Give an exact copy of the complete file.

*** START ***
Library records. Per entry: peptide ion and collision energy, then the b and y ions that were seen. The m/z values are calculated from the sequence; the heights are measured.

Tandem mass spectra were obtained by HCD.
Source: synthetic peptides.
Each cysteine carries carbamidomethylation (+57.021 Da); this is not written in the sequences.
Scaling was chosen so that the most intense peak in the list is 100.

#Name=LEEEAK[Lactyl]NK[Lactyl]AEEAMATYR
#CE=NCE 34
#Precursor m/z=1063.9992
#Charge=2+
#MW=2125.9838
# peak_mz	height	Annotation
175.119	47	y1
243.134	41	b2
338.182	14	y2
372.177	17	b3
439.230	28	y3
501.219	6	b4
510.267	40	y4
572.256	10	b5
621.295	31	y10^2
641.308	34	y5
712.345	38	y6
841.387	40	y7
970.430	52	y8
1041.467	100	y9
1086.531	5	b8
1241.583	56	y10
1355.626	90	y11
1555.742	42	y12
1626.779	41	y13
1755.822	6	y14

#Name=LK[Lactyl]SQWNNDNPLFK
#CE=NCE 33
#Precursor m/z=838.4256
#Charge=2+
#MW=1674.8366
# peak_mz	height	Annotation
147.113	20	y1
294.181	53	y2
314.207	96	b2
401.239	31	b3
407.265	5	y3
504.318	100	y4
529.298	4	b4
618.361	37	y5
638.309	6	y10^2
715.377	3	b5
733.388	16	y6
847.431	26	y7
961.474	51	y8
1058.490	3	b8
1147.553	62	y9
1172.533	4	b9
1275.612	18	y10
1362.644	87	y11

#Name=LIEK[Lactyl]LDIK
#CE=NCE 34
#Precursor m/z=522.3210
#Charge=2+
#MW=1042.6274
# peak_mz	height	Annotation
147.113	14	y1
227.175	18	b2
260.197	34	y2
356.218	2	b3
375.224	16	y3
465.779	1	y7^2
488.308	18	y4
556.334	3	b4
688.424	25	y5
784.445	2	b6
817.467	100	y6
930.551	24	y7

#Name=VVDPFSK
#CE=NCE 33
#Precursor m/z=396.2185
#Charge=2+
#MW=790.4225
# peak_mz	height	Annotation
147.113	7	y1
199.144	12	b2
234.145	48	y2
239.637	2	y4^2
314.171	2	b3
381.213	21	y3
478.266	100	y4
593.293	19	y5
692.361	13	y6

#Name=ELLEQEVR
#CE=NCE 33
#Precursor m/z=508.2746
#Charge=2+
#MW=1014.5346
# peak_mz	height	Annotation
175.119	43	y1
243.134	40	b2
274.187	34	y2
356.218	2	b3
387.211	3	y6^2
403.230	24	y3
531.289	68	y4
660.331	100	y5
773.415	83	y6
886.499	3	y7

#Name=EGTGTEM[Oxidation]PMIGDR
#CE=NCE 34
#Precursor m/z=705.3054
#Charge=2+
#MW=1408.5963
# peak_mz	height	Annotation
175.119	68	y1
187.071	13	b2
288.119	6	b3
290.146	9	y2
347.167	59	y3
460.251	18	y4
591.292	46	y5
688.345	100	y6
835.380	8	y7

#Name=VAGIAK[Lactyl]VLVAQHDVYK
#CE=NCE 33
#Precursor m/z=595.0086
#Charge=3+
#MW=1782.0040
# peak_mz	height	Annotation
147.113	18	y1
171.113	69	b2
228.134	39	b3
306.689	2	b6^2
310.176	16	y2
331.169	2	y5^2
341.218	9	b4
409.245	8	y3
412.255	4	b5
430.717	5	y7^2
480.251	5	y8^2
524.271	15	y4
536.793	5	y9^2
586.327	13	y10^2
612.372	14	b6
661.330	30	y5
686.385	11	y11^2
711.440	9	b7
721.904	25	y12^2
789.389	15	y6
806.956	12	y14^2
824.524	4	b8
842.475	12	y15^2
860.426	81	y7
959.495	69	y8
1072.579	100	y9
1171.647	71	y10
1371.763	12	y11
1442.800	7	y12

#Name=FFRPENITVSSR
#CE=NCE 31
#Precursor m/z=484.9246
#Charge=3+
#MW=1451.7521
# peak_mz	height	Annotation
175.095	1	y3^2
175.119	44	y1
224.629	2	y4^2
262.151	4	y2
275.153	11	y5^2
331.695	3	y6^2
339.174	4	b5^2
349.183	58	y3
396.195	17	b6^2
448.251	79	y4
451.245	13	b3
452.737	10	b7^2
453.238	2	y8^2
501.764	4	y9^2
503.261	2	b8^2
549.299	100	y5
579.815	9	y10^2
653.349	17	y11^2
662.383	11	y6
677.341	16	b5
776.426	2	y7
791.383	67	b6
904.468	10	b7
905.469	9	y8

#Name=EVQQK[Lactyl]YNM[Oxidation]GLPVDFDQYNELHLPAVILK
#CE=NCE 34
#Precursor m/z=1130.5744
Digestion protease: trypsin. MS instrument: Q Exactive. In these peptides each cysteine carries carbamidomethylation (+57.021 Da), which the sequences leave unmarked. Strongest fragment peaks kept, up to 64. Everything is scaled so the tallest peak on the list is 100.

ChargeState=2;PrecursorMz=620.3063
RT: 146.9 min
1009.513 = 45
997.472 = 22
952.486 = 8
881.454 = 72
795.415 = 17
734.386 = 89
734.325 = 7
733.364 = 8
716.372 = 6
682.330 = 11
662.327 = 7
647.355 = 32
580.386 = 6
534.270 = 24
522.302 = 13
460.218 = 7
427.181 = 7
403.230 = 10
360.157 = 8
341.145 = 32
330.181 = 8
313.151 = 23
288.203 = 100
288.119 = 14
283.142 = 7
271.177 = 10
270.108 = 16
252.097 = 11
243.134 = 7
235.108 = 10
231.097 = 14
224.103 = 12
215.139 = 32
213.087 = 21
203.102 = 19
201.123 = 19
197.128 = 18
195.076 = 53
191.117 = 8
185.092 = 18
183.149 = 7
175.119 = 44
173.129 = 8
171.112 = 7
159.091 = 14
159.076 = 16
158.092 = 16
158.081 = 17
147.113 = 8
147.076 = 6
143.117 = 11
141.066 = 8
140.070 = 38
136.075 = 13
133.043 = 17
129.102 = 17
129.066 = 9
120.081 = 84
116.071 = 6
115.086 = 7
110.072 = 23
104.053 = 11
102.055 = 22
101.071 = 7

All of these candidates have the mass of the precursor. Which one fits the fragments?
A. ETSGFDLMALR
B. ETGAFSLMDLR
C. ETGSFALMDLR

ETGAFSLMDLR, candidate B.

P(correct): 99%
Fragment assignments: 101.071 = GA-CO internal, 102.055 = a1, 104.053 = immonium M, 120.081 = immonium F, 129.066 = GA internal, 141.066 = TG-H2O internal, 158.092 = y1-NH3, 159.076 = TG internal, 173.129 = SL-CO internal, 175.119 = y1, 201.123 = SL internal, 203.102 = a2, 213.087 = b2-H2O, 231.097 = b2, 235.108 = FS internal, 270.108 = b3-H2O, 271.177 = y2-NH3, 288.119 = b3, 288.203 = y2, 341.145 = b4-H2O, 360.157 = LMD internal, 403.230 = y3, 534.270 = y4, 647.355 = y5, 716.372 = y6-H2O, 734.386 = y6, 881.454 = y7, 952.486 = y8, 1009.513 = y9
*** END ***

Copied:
Library records. Per entry: peptide ion and collision energy, then the b and y ions that were seen. The m/z values are calculated from the sequence; the heights are measured.

Tandem mass spectra were obtained by HCD.
Source: synthetic peptides.
Each cysteine carries carbamidomethylation (+57.021 Da); this is not written in the sequences.
Scaling was chosen so that the most intense peak in the list is 100.

#Name=LEEEAK[Lactyl]NK[Lactyl]AEEAMATYR
#CE=NCE 34
#Precursor m/z=1063.9992
#Charge=2+
#MW=2125.9838
# peak_mz	height	Annotation
175.119	47	y1
243.134	41	b2
338.182	14	y2
372.177	17	b3
439.230	28	y3
501.219	6	b4
510.267	40	y4
572.256	10	b5
621.295	31	y10^2
641.308	34	y5
712.345	38	y6
841.387	40	y7
970.430	52	y8
1041.467	100	y9
1086.531	5	b8
1241.583	56	y10
1355.626	90	y11
1555.742	42	y12
1626.779	41	y13
1755.822	6	y14

#Name=LK[Lactyl]SQWNNDNPLFK
#CE=NCE 33
#Precursor m/z=838.4256
#Charge=2+
#MW=1674.8366
# peak_mz	height	Annotation
147.113	20	y1
294.181	53	y2
314.207	96	b2
401.239	31	b3
407.265	5	y3
504.318	100	y4
529.298	4	b4
618.361	37	y5
638.309	6	y10^2
715.377	3	b5
733.388	16	y6
847.431	26	y7
961.474	51	y8
1058.490	3	b8
1147.553	62	y9
1172.533	4	b9
1275.612	18	y10
1362.644	87	y11

#Name=LIEK[Lactyl]LDIK
#CE=NCE 34
#Precursor m/z=522.3210
#Charge=2+
#MW=1042.6274
# peak_mz	height	Annotation
147.113	14	y1
227.175	18	b2
260.197	34	y2
356.218	2	b3
375.224	16	y3
465.779	1	y7^2
488.308	18	y4
556.334	3	b4
688.424	25	y5
784.445	2	b6
817.467	100	y6
930.551	24	y7

#Name=VVDPFSK
#CE=NCE 33
#Precursor m/z=396.2185
#Charge=2+
#MW=790.4225
# peak_mz	height	Annotation
147.113	7	y1
199.144	12	b2
234.145	48	y2
239.637	2	y4^2
314.171	2	b3
381.213	21	y3
478.266	100	y4
593.293	19	y5
692.361	13	y6

#Name=ELLEQEVR
#CE=NCE 33
#Precursor m/z=508.2746
#Charge=2+
#MW=1014.5346
# peak_mz	height	Annotation
175.119	43	y1
243.134	40	b2
274.187	34	y2
356.218	2	b3
387.211	3	y6^2
403.230	24	y3
531.289	68	y4
660.331	100	y5
773.415	83	y6
886.499	3	y7

#Name=EGTGTEM[Oxidation]PMIGDR
#CE=NCE 34
#Precursor m/z=705.3054
#Charge=2+
#MW=1408.5963
# peak_mz	height	Annotation
175.119	68	y1
187.071	13	b2
288.119	6	b3
290.146	9	y2
347.167	59	y3
460.251	18	y4
591.292	46	y5
688.345	100	y6
835.380	8	y7

#Name=VAGIAK[Lactyl]VLVAQHDVYK
#CE=NCE 33
#Precursor m/z=595.0086
#Charge=3+
#MW=1782.0040
# peak_mz	height	Annotation
147.113	18	y1
171.113	69	b2
228.134	39	b3
306.689	2	b6^2
310.176	16	y2
331.169	2	y5^2
341.218	9	b4
409.245	8	y3
412.255	4	b5
430.717	5	y7^2
480.251	5	y8^2
524.271	15	y4
536.793	5	y9^2
586.327	13	y10^2
612.372	14	b6
661.330	30	y5
686.385	11	y11^2
711.440	9	b7
721.904	25	y12^2
789.389	15	y6
806.956	12	y14^2
824.524	4	b8
842.475	12	y15^2
860.426	81	y7
959.495	69	y8
1072.579	100	y9
1171.647	71	y10
1371.763	12	y11
1442.800	7	y12

#Name=FFRPENITVSSR
#CE=NCE 31
#Precursor m/z=484.9246
#Charge=3+
#MW=1451.7521
# peak_mz	height	Annotation
175.095	1	y3^2
175.119	44	y1
224.629	2	y4^2
262.151	4	y2
275.153	11	y5^2
331.695	3	y6^2
339.174	4	b5^2
349.183	58	y3
396.195	17	b6^2
448.251	79	y4
451.245	13	b3
452.737	10	b7^2
453.238	2	y8^2
501.764	4	y9^2
503.261	2	b8^2
549.299	100	y5
579.815	9	y10^2
653.349	17	y11^2
662.383	11	y6
677.341	16	b5
776.426	2	y7
791.383	67	b6
904.468	10	b7
905.469	9	y8

#Name=EVQQK[Lactyl]YNM[Oxidation]GLPVDFDQYNELHLPAVILK
#CE=NCE 34
#Precursor m/z=1130.5744
Digestion protease: trypsin. MS instrument: Q Exactive. In these peptides each cysteine carries carbamidomethylation (+57.021 Da), which the sequences leave unmarked. Strongest fragment peaks kept, up to 64. Everything is scaled so the tallest peak on the list is 100.

ChargeState=2;PrecursorMz=620.3063
RT: 146.9 min
1009.513 = 45
997.472 = 22
952.486 = 8
881.454 = 72
795.415 = 17
734.386 = 89
734.325 = 7
733.364 = 8
716.372 = 6
682.330 = 11
662.327 = 7
647.355 = 32
580.386 = 6
534.270 = 24
522.302 = 13
460.218 = 7
427.181 = 7
403.230 = 10
360.157 = 8
341.145 = 32
330.181 = 8
313.151 = 23
288.203 = 100
288.119 = 14
283.142 = 7
271.177 = 10
270.108 = 16
252.097 = 11
243.134 = 7
235.108 = 10
231.097 = 14
224.103 = 12
215.139 = 32
213.087 = 21
203.102 = 19
201.123 = 19
197.128 = 18
195.076 = 53
191.117 = 8
185.092 = 18
183.149 = 7
175.119 = 44
173.129 = 8
171.112 = 7
159.091 = 14
159.076 = 16
158.092 = 16
158.081 = 17
147.113 = 8
147.076 = 6
143.117 = 11
141.066 = 8
140.070 = 38
136.075 = 13
133.043 = 17
129.102 = 17
129.066 = 9
120.081 = 84
116.071 = 6
115.086 = 7
110.072 = 23
104.053 = 11
102.055 = 22
101.071 = 7

All of these candidates have the mass of the precursor. Which one fits the fragments?
A. ETSGFDLMALR
B. ETGAFSLMDLR
C. ETGSFALMDLR

ETGAFSLMDLR, candidate B.

P(correct): 99%
Fragment assignments: 101.071 = GA-CO internal, 102.055 = a1, 104.053 = immonium M, 120.081 = immonium F, 129.066 = GA internal, 141.066 = TG-H2O internal, 158.092 = y1-NH3, 159.076 = TG internal, 173.129 = SL-CO internal, 175.119 = y1, 201.123 = SL internal, 203.102 = a2, 213.087 = b2-H2O, 231.097 = b2, 235.108 = FS internal, 270.108 = b3-H2O, 271.177 = y2-NH3, 288.119 = b3, 288.203 = y2, 341.145 = b4-H2O, 360.157 = LMD internal, 403.230 = y3, 534.270 = y4, 647.355 = y5, 716.372 = y6-H2O, 734.386 = y6, 881.454 = y7, 952.486 = y8, 1009.513 = y9